As for the Admissions Staff — we’re all here, answering questions from applicants and reaching out to admitted students. It’s both quiet and busy in the Office — not a bad combination for spring break week.
On the morning after we released our decisions, thank you to everyone for your interest in Fletcher throughout this past year! Congratulations to those who were admitted! And for those who were not, please stay in contact with us. Our door is still open!
Once we had the packets in the mail, yesterday was a day of quiet desk- and inbox-clearing. We know that today starts a new phase of the admissions cycle, and one of particular frenzy. We’ll be reaching out to, and hearing from, our admitted students; the emails will fly.
Just as the coming weeks will be hectic for the Admissions Staff, they should also be busy for most of the students who were admitted yesterday. Doing the research that results in the right decision for graduate school takes time. You did your preliminary research before applying, of course, but now is when you make doubly sure that the program in which you enroll best matches your academic and career objectives. Explore the course offerings in detail. Learn about the student community. You have a little over five weeks to gather information about Fletcher and other schools, and then to make a well-considered decision. We’ll do our part to provide you with details by mail and other media, along with opportunities to visit the School, to help in your decision making. And the Admissions Blog will continue to supply information about our wonderful community and rich intellectual environment.
Speaking for everyone on the Admissions Staff, we encourage you to learn as much as you can before making a final decision. Of course, we hope you will choose Fletcher, but it’s even more important that September finds you in classes that move you toward your goal. We welcome your questions! And, congratulations, once again, on your admission!
While we toil away here, putting the finishing touches on our admission decisions, naturally we know that some of our peers are getting out ahead of us with decisions, building the anxiety among our applicants. Maybe we’d rather be first, but more important, we want to be accurate and thorough, and to provide admitted applicants with all the information they need to make a decision to enroll at Fletcher. So let me run through what you can expect to learn tonight, when we release decisions. (All decisions, by which we mean decisions for all degree programs on every complete application that was submitted by the final March 1 deadline. No trickling of decisions for us. No releasing of decisions by telephone or email either, so please be patient until 6:00 p.m. U.S. Eastern time.)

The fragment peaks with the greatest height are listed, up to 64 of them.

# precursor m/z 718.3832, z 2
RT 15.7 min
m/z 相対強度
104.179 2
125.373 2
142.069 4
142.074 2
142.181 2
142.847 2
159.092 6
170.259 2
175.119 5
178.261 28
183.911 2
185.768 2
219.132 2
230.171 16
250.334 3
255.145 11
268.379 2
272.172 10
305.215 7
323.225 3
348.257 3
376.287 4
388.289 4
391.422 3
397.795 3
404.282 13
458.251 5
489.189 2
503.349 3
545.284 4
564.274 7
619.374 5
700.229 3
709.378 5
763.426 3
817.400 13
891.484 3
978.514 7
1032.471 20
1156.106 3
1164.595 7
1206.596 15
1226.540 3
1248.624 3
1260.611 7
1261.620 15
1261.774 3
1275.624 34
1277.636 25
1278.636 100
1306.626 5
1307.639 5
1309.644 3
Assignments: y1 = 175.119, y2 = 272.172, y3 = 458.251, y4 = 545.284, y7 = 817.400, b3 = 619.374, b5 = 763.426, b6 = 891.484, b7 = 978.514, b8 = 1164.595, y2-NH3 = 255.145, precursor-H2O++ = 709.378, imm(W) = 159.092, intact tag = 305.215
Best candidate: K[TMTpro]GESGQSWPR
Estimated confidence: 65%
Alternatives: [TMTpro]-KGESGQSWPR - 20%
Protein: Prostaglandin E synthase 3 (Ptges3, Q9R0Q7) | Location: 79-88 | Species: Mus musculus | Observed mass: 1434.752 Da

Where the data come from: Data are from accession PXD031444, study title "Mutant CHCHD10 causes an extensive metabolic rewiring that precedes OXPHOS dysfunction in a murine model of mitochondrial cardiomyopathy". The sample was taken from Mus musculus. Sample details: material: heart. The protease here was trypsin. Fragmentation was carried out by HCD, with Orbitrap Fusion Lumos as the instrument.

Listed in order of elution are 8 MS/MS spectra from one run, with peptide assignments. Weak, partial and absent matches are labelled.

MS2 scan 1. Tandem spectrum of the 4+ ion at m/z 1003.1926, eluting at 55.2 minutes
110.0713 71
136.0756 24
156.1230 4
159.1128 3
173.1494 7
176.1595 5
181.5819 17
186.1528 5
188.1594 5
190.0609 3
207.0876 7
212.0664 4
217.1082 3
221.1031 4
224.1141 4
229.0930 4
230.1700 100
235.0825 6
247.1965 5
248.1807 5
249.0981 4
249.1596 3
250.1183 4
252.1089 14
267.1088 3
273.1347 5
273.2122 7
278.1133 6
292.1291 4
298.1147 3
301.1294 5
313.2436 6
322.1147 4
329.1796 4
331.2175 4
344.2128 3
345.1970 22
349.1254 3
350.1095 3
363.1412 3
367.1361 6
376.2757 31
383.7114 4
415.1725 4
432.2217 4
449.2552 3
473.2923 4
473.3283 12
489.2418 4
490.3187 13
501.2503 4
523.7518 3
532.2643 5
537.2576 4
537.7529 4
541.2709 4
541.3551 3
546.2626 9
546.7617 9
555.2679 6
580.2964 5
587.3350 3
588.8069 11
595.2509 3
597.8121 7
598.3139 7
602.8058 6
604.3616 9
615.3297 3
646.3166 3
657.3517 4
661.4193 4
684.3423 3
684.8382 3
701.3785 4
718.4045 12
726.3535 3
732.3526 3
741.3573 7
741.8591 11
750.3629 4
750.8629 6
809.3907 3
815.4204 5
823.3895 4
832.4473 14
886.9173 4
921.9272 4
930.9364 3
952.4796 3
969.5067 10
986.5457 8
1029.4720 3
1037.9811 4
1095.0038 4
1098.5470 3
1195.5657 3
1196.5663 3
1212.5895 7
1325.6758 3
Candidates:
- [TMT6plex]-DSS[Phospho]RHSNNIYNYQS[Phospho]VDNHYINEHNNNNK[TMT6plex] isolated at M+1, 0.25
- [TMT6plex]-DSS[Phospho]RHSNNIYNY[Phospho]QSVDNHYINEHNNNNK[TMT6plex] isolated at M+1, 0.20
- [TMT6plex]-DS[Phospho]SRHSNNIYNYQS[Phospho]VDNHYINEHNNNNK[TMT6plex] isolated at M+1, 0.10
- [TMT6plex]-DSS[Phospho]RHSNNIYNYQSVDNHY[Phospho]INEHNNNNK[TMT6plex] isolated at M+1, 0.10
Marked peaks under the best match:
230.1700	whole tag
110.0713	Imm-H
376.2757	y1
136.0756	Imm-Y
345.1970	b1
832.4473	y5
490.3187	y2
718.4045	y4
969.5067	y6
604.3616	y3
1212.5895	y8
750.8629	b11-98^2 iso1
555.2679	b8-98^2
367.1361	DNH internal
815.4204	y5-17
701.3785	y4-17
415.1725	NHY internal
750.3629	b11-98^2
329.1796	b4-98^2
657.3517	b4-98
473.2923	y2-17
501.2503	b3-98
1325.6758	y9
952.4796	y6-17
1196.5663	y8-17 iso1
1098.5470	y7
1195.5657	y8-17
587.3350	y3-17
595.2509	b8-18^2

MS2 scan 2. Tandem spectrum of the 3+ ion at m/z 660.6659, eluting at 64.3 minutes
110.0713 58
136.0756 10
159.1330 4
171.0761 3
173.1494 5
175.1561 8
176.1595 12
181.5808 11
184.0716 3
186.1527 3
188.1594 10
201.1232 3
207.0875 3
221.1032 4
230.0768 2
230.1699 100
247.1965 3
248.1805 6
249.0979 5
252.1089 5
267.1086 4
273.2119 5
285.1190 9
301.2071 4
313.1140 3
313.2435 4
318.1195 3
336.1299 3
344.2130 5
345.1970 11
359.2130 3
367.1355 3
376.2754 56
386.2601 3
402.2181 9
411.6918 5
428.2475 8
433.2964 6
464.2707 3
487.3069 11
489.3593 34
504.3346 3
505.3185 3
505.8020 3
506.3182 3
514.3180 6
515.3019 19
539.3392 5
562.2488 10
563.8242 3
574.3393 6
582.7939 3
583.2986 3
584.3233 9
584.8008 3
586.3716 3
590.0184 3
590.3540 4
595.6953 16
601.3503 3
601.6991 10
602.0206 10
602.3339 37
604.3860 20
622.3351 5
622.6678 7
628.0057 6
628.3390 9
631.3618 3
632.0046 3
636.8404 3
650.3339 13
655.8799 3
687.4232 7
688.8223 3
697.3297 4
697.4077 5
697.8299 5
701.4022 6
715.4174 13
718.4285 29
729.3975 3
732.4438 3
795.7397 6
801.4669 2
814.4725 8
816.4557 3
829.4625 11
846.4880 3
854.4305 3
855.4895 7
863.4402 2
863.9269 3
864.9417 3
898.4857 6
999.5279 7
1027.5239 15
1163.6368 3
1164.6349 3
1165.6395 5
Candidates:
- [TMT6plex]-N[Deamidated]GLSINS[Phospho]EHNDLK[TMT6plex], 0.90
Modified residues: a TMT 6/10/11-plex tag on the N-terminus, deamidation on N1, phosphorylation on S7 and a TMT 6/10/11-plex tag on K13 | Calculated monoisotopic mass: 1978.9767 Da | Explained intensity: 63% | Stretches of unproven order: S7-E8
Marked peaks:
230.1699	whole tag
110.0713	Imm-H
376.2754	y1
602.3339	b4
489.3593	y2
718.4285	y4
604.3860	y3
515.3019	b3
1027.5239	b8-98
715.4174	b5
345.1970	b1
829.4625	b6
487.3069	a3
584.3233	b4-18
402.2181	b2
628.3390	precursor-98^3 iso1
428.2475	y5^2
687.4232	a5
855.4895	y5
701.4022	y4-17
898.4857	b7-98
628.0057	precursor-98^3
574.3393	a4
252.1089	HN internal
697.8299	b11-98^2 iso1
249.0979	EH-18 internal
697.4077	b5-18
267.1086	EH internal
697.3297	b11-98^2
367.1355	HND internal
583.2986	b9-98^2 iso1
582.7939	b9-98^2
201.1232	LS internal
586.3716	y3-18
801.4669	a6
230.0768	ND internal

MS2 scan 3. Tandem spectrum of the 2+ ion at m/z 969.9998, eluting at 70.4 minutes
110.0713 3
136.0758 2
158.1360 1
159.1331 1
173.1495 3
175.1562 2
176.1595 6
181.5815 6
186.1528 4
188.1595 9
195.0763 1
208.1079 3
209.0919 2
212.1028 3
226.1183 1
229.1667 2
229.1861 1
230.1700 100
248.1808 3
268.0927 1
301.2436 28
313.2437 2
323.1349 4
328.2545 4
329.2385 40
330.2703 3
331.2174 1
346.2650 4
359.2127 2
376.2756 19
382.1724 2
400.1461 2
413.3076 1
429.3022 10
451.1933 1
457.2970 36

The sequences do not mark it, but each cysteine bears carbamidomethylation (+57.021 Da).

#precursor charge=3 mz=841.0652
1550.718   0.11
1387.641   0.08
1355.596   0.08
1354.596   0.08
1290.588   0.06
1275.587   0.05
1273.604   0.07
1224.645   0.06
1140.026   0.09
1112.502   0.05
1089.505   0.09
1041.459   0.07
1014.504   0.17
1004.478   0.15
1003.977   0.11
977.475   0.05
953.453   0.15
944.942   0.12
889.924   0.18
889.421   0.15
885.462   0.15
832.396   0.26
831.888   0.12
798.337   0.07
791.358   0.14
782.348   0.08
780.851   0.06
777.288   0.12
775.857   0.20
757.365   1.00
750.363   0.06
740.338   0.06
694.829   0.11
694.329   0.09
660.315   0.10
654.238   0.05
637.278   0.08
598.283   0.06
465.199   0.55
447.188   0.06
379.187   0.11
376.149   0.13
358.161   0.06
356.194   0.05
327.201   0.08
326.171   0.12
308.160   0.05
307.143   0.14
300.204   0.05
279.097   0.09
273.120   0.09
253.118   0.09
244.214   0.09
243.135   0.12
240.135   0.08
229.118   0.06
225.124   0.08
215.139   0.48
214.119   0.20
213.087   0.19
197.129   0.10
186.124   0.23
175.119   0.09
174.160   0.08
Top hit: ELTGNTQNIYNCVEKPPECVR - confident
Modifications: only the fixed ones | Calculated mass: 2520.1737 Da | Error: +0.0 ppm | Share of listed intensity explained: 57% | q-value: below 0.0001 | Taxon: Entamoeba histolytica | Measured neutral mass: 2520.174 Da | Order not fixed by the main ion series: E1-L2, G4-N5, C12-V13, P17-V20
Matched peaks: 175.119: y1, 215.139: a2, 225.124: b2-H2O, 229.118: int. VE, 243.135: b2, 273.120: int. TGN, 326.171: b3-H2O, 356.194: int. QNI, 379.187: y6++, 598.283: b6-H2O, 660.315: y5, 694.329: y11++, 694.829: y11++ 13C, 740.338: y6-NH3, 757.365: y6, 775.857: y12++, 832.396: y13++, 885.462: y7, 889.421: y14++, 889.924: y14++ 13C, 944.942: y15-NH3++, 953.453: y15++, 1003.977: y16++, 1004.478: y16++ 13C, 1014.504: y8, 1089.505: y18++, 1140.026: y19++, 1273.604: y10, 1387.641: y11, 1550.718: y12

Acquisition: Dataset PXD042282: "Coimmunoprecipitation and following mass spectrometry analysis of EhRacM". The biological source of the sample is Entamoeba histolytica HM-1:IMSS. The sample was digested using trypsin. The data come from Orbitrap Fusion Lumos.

First, when your decision is ready, you’ll receive an email to check your Application Status Page. (Reminder for those who haven’t bookmarked the page: To access your Application Status Page you can either click the “Start an Application” link on the Admissions website or the application link. You’ll log in with the email and password you used when you created your application.)
I’ve already described the different decision options on Monday and Tuesday. In addition to learning the admission decision, when admitted applicants log in, they will be able to find their scholarship award. If you’re in a two-year program, the award is renewable for the second year. (So a $10,000 scholarship is worth $20,000 for your full MALD or MIB.) We make scholarship decisions based on a combination of merit and need. That is, for any level of merit — as determined through the application review process — the larger awards go to those with greater need. We hope that all applicants will be happy with their awards, though we know that only Admissions Committee members have the full picture of the breadth of need (and merit, to a lesser extent) among the admitted applicants. Fletcher’s applicant pool is diverse in every possible way.
Beyond all that, let me just say that it is truly a pleasure to work with our applicants. On the road, here at Fletcher, and through correspondence, Admissions staff members connect with hundreds of people who submit applications each year. With some applicants, our connection goes back many years. At the same time as the Admissions Committee’s mandate is to put together a class that will succeed at, contribute to, and benefit from Fletcher, there are many people who may not be admitted at this time but who we know will ultimately be great students. I want to thank all of you for your interest in Fletcher and for reading the Admissions Blog throughout the year.